A drug derived from human blood plasma is in short supply, forcing hospitals to scramble to ensure the intravenously administered medication is available for patients with a rare condition who can’t live without it.
The product is intravenous immunoglobulin, abbreviated as IVIg, and administered to patients — many of them children — with hypogammaglobulinemia, a disorder that impairs the ability to fight infections. Regular infusions of IVIg provide the armies of antibodies needed to keep infections at bay.
Dr. Mark Jarrett, senior vice president and chief quality officer for the Northwell Health network, said IVIg is derived from plasma, the portion of blood that contains a plethora of vital proteins, which range from the factors that produce clotting to the antibodies needed to quash infections.
A major problem in recent months is not enough people are donating plasma in the quantities needed for a robust supply chain of IVIg, which is manufactured by specialty pharmaceutical companies. Immuno globulin G, or Ig, is the infection-fighting antibody isolated from plasma to produce the medication.
“Recently, there has been a very dramatic shortage, and it has gotten worse,” said Jarrett, noting that while a paucity of plasma donations may be one problem, the shortage has roots that are multidimensional.
“We are using the medication more than we did in the past. Uses for IVIg have expanded,” Jarrett said. “It is being used for autoimmune diseases and for transplant patients.
“Adults can develop acquired hypogammaglobulinemia where they lose the ability to make the immunoglobulins, and they need this medication as well,” he said.
Despite the shortage, Jarrett said the Northwell system has been able to provide IVIg to its patients without resorting to the desperate measures reported by medical centers elsewhere around the country.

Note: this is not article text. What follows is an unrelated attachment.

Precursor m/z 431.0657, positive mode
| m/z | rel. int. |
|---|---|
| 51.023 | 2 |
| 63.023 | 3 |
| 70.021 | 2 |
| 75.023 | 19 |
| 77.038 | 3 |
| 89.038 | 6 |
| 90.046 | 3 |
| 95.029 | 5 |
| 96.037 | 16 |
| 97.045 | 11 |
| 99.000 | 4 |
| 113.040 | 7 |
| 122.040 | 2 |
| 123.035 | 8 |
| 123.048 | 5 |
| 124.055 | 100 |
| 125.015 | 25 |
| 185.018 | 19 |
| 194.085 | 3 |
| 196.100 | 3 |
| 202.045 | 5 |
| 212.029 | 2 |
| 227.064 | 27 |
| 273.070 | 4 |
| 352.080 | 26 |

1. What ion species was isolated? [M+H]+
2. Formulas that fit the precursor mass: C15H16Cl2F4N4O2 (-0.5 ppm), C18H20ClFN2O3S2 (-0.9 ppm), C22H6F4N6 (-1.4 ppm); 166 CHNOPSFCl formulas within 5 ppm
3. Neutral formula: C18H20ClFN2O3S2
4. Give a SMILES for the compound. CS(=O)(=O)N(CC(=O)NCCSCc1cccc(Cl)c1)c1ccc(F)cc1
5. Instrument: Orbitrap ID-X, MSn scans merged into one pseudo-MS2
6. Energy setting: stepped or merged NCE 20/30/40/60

“At this point in time, we haven’t had to ration it, but we are tracking the supply very closely,” Jarrett said. “We are working with all of our hospitals and all of our pharmacists.”
While Northwell provided information about its IVIg challenges, other centers were less candid about an array of issues, regarding everything from plasma donations to the availability of IVIg itself.
For example, Long Island Blood Services in Westbury, an affiliate of New York Blood Center in Manhattan, would not answer Newsday’s questions about plasma donations and referred inquiries to New York Blood Center. The center, in turn, referred questions to the trade organization America’s Blood Centersin Washington, D.C.
Stony Brook Hospital, a medical enterprise with a major children’s hospital on Long Island, said in an email there was no shortage of IVIg there. The spokeswoman did not elaborate.
John Boyle, president and chief executive of the Immune Deficiency Foundation in Towson, Maryland, said the shortage is worldwide and includes other plasma-derived proteins that are transformed into medications.
The paucity of plasma donations has put a spotlight on a difficult arithmetic problem, Boyle said, especially for patients with hypogammaglobulinemia and other primary immunodeficiency disorders.
“It takes about 120 donors, on average, to treat one patient with primary immunodeficiency. It’s not a one-to-one situation. You’re collecting and pooling together antibodies from multiple donors’ plasma,” Boyle said.
For people with hemophilia who require plasma-derived clotting factors to prevent excessive bleeding, the math is even more difficult.
“For a person with hemophilia, it’s closer to 1,000 donors that are needed to treat one patient. There are now more options for hemophiliacs because of the recombinant products,” Boyle said of genetically engineered clotting factors, which take some of the pressure off the plasma donation system.
Boyle said the IVIg shortage will not end soon, but he encouraged the public to consider donating blood plasma.
"Our community needs it for antibody replacement. There is no other mechanism for us,” said Boyle, who has an immunodeficiency disorder requiring infusions of IVIg.
Dr. Rita Reik, chief medical officer for America’s Blood Centers, the trade organization that represents the nation’s nonprofit blood centers, called the problem chronic, and explained there’s no way to solve it without first solving the plasma donation crisis.
“It’s a supply and demand problem,” Reik said. “This is a product that has a complex collection and manufacturing pathway.”
Like Jarrett, she thinks the increasing number of medical conditions that benefit from IVIg treatments have put pressure on the supply chain. Fifteen years ago, far fewer medical conditions were treated with the plasma-derived product, she said.